WHITLEY COUNTY — Residents of Stable Acres came back for round two with the Whitley County Regional Water and Sewer District during the board’s meeting on Tuesday, Jan. 15, this time joined by people in opposition of the Southeast Jefferson Township project.

The Southeast Jefferson Township project, formerly the Joseph Decuis Farm project, involves the elimination of a septic system and installation of a new sewer system on the Decuis Farm property that homes in the surrounding area would be expected to connect to.

These residents believe that the owner of the Decuis Farm property, Pete Eshelman, was the main source of water contamination problems in the area. In addition, despite Eshelman’s agreement to cover the costs of the project, he would likely lose very little money, if not gain money, from the customers who rent out the property for events and functions. The owners of the surrounding properties, though, feel they would not be able to comfortably afford the connection fees.

“The person who is claiming to be fixing the problem is the person causing the problem,” resident Terry Martin said. “He needs a sewer and I’m being asked to pay for it.”

Residents of Stable Acres made their presence known once again during public comment, rehashing the same complaints and arguments brought up at last month’s meeting. Doug Dyson also advised the board and public of a petition he was circulating that would be sent to various agencies including the Whitley County Commissioners, the Department of Health and the Indiana Department of Environmental Management.

People from both areas admitted that if this expense is placed upon them, they would likely have to move out of the area.

Moving onto business items on the agenda, Lana Beregszazi updated the board on the progress made with the various inter-local partnership agreements with area treatment plants. According to Beregszazi, Columbia City was still trying to work out a wholesale rate for the use of the facility, which was slowing down the agreement process. Churubusco’s agreement was reportedly “ready to sign,” but due to changes in leadership on the town council, the decision was made to hold off on signing it until everyone was up to speed.

Aqua Indiana, per Beregszazi’s report to the board, still refuses to budge on the connection fee of PRICE, despite efforts by Beregszazi to contact the company’s management. She advised that she was not giving up and would continue to negotiate with Aqua Indiana in an effort to keep costs to residents down.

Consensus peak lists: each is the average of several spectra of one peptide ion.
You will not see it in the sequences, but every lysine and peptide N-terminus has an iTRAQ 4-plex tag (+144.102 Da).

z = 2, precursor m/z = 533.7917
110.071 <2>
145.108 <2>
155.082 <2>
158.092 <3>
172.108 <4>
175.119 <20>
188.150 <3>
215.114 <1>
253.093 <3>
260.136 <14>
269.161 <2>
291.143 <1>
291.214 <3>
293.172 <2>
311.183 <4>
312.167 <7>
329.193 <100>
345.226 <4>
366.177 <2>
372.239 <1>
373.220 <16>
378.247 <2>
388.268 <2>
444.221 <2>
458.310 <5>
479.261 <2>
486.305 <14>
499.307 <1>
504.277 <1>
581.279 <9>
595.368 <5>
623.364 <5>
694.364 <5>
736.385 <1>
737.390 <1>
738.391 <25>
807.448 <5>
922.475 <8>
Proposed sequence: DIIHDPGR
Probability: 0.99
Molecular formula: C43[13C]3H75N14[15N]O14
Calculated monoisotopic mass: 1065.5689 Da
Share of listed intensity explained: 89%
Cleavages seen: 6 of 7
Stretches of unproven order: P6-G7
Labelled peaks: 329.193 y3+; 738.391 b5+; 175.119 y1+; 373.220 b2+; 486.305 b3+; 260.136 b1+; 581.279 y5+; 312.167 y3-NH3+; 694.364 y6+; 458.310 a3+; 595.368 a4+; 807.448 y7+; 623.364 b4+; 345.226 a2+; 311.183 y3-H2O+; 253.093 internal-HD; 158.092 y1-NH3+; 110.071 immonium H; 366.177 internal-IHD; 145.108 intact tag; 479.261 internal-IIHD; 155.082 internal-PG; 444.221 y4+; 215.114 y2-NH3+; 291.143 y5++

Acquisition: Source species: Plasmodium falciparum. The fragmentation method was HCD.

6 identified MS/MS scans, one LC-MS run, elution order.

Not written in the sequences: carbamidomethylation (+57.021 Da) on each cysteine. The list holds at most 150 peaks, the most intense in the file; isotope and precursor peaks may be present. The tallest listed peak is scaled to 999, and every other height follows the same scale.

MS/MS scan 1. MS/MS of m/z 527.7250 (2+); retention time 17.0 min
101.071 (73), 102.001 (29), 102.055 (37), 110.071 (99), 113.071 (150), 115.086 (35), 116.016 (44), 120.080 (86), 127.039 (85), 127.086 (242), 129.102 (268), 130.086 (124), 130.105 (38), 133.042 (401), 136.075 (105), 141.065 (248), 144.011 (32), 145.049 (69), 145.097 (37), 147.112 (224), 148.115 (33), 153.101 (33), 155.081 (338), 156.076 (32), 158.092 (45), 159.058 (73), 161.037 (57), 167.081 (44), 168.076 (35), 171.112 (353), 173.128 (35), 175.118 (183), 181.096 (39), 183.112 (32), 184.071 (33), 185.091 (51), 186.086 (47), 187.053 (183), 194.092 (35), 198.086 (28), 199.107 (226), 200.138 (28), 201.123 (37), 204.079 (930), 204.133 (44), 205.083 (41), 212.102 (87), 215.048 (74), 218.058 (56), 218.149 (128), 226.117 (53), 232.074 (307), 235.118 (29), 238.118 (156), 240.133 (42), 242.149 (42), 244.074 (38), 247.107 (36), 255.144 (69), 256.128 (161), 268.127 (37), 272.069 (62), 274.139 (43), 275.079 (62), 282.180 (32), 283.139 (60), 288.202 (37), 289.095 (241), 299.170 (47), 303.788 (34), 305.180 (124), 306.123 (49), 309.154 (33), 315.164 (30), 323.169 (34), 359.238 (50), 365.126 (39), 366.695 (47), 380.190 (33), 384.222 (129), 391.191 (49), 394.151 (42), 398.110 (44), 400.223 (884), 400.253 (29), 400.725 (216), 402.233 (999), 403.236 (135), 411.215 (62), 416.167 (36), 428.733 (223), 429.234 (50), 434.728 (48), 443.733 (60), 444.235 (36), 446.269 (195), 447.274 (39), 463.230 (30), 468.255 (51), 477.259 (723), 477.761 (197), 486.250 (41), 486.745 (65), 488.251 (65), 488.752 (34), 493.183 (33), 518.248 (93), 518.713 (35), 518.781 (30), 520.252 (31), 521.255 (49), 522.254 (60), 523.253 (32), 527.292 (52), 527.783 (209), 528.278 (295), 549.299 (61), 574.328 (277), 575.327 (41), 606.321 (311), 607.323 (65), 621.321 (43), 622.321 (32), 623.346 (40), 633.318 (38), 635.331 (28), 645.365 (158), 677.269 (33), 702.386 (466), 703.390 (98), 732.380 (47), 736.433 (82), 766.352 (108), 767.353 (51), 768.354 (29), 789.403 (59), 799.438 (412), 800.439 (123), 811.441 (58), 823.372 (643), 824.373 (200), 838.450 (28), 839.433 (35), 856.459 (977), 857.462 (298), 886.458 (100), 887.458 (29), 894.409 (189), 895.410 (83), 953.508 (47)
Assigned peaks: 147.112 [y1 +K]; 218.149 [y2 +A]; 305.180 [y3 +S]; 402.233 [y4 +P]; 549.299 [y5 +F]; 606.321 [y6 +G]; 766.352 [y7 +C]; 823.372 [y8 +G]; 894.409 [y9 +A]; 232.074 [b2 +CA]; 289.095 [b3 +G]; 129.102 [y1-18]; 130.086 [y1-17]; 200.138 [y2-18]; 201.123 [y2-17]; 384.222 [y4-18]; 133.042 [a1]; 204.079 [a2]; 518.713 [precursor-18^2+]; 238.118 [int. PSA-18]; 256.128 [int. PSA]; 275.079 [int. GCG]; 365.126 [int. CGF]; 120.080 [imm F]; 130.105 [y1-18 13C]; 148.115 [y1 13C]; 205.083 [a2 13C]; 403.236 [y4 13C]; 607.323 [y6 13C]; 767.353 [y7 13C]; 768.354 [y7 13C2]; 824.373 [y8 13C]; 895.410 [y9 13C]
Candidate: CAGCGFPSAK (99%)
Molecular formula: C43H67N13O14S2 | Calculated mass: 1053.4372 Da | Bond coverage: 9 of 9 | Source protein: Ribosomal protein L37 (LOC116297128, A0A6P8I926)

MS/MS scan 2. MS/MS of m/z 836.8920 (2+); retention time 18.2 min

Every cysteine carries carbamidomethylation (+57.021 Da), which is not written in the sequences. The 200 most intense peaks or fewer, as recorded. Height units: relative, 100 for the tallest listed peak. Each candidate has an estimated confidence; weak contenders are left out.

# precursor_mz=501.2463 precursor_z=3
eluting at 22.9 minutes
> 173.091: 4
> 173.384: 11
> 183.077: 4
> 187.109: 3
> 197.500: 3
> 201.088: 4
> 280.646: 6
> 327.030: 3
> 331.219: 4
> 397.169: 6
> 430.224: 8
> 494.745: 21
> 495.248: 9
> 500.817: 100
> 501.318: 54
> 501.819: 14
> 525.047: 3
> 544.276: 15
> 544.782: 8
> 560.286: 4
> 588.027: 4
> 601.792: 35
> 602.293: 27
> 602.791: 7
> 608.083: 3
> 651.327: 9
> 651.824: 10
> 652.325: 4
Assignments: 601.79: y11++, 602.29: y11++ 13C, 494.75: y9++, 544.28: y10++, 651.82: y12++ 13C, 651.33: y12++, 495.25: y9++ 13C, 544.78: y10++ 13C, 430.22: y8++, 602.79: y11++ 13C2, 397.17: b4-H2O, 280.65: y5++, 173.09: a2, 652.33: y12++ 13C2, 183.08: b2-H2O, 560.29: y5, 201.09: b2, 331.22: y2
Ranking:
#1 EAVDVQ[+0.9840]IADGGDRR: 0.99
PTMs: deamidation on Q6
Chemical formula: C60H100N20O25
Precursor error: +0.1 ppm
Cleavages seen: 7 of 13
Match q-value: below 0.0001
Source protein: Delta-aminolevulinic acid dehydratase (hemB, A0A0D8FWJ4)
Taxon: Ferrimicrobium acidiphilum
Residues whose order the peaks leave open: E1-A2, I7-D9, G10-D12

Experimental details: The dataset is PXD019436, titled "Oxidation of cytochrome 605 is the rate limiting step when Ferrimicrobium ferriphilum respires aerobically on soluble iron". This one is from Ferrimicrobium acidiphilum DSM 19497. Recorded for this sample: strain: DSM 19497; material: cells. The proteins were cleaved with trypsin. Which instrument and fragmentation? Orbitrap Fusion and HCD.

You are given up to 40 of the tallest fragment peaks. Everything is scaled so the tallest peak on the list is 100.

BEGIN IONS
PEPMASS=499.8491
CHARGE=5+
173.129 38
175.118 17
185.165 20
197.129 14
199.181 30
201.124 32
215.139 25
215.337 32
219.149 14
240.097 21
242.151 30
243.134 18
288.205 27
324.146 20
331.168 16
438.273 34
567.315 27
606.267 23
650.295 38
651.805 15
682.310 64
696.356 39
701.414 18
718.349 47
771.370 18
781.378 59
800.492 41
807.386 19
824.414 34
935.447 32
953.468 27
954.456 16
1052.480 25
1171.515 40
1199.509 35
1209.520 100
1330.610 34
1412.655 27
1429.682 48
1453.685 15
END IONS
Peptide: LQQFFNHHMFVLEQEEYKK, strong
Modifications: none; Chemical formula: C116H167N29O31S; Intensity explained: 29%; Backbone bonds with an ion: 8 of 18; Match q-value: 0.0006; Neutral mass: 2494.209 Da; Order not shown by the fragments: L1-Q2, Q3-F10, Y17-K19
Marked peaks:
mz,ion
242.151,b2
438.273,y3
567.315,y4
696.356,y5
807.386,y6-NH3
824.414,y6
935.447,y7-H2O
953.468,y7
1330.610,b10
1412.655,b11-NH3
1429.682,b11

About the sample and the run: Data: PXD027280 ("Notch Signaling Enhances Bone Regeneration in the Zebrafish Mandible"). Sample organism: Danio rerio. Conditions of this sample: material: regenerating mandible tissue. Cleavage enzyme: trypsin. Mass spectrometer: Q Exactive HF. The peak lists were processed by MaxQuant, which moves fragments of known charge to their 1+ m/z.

“It’s a tight one and it’s a tough one but I’m going to continue to stick to it,” Beregszazi said.

Although these inter-local agreements have taken longer than expected, Beregszazi assured the board that the projects could continue to progress into the planning and design stages. The agreements do need to be signed before rate calculations begin to ensure the rate for customers is accurate.

Design proposals from five design firms looking to work on the first five projects entering the planning stage were also presented to the board during the Jan. 15 meeting. Each firm was given a score based on experience and cost and ranked accordingly. Board member Walt Crowder admitted that he did not feel comfortable selecting firms yet and requested more time to look at the bids.

Beregszazi informed the board that it could take more time, but doing so could mean the county would run the risk of project delays, which could prevent them from meeting the deadline to receive various grant monies or “forgivable loans,” which could increase costs of the project that would later be reflected in the calculated rate residents will be required to pay. It was also unclear how this delay would impact the engineering firms that may be looking at a tighter deadline to get these plans completed.

The rest of the board agreed that they wanted more time to look over the proposals, and voted 5-0, with members Don Amber and Brooks Langeloh absent, to table the selection process until a later date when a special meeting would be convened.

The board also approved a request from Stable Acres to organize an informational meeting with representatives from various agencies involved in the planning process to answer resident questions.